2. The Ship
Construction is at its most furious – and risk of injury at its highest – on the colossal steamboat set. Our guide shouts above the din of electric saws and cranes moving stacks of wood, gesturing towards the luxurious, custom-made furniture in the ship’s lounge and gambling parlour, the chandeliers above and the wooden tiger mosaic on the floor underneath us. Yet the scene is strangely calming. Thanks to the presence of a towering, curved LED screen, wrapped around the boat’s hull and playing a looped video of lapping waves and an otherworldly sunset, the chaos of construction is easy to ignore.
The Portuguese capital is Bella’s first taste of life outside the gilded cage created for her by Godwin, an introduction to pleasure, excess and hedonism. The set is vibrant, otherworldly and sprawling – so much so that when you turn a corner and find unpainted board and scaffolding you’re taken aback, before remembering that this world does have its limits. The composite nature of the construction means that it’s possible to trace Bella’s steps from her hotel room to the portside bar where she indulges in pastéis de nata before you wander over to the local oyster bar (a beautiful building only briefly glimpsed in the film, with its huge, concave oyster-shaped wall creating a sense of cavernous space).
“In Lisbon, we didn’t use any blue ever. It was about taking some colours away to create a more enveloping place. I always imagined it as a dusty, Wizard of Oz kind of place,” Heath explains. This means that the ornate, blue tiling that characterises real-life Lisbon is replaced instead with designs in rich red. Lisbon is warm and welcoming – in contrast to Bella’s final port of call.
It never stops snowing in Paris. At least, that’s what we’re told will happen – the machine that will create that effect isn’t yet installed. Says Heath of this very wintry location: “In Paris, the overall feeling was the colour of snow – which I always think is slightly lilac grey. The colour palette was quite monochromatic, [but] then the trees were red… like lungs or veins. There was always this nod to the body, the internal.”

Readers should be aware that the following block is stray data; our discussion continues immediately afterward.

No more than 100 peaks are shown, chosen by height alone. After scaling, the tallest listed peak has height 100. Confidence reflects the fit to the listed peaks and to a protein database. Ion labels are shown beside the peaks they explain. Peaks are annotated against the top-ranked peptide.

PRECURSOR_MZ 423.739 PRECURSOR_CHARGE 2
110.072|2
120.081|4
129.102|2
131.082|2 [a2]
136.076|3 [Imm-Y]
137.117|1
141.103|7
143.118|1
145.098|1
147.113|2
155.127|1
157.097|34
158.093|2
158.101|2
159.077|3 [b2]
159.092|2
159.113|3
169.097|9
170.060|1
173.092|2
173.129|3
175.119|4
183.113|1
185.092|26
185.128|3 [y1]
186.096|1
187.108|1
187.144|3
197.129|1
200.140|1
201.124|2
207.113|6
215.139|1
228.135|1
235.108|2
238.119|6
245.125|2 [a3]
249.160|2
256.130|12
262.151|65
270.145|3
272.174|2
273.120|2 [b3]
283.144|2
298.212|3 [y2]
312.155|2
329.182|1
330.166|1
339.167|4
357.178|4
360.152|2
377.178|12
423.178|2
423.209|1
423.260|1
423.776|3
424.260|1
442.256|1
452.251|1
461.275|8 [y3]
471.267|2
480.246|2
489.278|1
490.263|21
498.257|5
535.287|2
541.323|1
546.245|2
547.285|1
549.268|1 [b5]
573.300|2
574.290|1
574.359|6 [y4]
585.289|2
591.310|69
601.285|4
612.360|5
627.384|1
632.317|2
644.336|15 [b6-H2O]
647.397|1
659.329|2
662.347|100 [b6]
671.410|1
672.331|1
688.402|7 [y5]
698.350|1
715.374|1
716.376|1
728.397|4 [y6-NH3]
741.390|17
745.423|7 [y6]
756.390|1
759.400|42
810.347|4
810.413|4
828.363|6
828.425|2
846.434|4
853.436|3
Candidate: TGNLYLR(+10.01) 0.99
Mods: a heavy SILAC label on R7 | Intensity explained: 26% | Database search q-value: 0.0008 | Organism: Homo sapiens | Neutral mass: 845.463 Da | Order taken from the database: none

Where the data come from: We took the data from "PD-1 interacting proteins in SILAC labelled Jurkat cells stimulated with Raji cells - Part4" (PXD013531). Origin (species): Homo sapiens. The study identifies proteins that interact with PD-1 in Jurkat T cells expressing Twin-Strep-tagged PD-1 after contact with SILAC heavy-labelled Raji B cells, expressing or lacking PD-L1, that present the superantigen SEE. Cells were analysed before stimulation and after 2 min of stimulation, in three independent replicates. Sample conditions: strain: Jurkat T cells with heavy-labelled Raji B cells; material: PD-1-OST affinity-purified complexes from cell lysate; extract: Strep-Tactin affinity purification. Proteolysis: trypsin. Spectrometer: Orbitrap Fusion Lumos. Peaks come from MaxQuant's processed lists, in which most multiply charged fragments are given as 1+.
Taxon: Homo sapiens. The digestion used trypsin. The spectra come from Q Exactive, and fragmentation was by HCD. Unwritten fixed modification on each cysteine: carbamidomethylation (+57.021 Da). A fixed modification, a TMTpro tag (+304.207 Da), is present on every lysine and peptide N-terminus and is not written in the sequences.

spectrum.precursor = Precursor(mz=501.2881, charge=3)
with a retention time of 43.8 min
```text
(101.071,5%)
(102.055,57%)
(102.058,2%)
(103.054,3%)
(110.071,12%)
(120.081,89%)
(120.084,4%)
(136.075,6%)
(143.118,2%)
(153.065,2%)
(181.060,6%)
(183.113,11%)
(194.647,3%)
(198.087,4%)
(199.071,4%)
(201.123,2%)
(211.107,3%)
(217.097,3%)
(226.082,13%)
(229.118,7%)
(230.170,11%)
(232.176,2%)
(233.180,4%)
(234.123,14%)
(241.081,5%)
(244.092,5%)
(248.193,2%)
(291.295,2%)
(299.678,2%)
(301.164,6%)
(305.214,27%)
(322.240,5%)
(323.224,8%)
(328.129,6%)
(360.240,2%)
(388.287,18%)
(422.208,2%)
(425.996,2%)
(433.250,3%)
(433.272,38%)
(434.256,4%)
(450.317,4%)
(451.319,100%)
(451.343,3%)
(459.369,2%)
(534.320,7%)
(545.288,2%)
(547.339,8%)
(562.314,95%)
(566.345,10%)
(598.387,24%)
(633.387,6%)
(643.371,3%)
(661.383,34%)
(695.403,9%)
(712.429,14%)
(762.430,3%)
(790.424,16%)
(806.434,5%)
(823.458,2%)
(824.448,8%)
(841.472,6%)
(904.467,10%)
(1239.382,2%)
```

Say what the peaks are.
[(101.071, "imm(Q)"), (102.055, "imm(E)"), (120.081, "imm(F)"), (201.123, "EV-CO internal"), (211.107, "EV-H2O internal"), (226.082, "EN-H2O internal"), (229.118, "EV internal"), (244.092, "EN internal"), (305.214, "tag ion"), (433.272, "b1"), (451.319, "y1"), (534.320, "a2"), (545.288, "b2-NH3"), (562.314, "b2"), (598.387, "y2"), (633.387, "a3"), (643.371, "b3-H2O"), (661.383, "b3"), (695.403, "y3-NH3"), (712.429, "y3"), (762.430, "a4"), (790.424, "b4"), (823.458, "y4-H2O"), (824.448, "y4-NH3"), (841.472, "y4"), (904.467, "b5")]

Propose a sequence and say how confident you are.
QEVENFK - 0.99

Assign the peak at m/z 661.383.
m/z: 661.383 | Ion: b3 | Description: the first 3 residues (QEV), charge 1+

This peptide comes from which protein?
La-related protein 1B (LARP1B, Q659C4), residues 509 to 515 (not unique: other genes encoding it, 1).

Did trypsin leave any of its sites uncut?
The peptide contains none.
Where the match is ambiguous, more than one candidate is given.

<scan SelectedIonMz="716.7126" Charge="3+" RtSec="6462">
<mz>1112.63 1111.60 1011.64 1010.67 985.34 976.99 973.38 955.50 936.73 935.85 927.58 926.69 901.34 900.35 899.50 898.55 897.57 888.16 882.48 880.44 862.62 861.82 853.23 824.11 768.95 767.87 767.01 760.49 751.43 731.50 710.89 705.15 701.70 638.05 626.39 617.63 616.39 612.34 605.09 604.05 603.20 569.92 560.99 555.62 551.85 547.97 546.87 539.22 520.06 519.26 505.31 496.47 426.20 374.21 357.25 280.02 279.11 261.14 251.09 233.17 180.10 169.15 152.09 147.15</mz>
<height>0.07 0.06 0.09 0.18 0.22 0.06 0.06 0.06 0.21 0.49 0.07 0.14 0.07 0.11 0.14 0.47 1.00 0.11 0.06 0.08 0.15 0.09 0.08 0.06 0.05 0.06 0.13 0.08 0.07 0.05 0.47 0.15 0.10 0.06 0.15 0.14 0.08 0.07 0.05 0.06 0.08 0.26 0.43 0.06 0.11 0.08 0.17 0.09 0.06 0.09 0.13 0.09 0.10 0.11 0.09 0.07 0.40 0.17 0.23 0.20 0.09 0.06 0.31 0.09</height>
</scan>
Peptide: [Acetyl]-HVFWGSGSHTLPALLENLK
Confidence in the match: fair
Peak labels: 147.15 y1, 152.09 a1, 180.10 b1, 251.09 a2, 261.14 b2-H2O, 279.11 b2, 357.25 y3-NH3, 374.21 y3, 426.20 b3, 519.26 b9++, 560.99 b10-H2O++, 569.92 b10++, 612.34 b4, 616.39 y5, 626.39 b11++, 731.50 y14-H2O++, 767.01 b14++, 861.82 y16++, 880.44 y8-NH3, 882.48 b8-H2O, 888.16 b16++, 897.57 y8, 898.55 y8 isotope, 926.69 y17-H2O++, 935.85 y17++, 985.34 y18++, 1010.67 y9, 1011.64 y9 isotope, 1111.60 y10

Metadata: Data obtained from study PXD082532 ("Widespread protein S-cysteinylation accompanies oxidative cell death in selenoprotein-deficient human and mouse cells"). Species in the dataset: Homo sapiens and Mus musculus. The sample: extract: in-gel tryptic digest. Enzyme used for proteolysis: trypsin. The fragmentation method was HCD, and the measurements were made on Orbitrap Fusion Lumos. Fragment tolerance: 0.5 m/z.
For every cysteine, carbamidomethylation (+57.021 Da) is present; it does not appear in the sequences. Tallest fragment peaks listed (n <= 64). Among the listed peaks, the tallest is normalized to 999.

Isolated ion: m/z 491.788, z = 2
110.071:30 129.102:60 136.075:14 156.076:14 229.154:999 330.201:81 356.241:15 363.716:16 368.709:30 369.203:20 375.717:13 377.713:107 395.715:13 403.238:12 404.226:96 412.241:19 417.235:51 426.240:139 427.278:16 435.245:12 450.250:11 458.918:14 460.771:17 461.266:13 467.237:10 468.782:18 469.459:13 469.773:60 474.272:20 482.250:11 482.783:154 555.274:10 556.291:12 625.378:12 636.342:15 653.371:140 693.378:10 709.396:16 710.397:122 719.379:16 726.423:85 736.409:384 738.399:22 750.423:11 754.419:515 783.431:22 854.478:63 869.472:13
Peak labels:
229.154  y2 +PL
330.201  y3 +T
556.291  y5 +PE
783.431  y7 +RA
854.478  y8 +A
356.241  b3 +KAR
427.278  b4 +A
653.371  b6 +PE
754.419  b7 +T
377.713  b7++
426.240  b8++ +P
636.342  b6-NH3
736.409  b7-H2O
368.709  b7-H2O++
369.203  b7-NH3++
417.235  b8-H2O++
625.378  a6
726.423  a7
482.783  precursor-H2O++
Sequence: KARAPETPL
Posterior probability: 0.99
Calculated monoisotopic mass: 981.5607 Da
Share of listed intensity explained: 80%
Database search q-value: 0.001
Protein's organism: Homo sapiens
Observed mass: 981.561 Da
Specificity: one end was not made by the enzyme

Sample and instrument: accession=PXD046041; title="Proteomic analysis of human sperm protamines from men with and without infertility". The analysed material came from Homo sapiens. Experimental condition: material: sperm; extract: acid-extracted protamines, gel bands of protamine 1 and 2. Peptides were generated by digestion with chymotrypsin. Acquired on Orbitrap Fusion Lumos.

Paris’s centrepiece is the two-storey brothel at which Bella finds employment. On the front, two gigantic, penis-shaped windows are accompanied by two nude female figures draped over the doorway – the directness of the design chimes with Bella’s very matter-of-fact approach to sex work. A light-up floor – a touch of Kubrick, perhaps, nodding to 2001: A Space Odyssey’s bedroom – welcomes clients into the more refined lobby, while upstairs it’s all grime and grottiness. One detail that may pass by unnoticed on camera is the texture of the walls of Bella’s room. At first glance it looks as though handprints have been made in the plaster, as though by bodies trapped within the walls. But closer inspection reveals that this is thick, fur-lined wallpaper and the marks are from those who have touched it: first a flurry of craftspeople, then a gaggle of journalists, and soon a line-up of johns.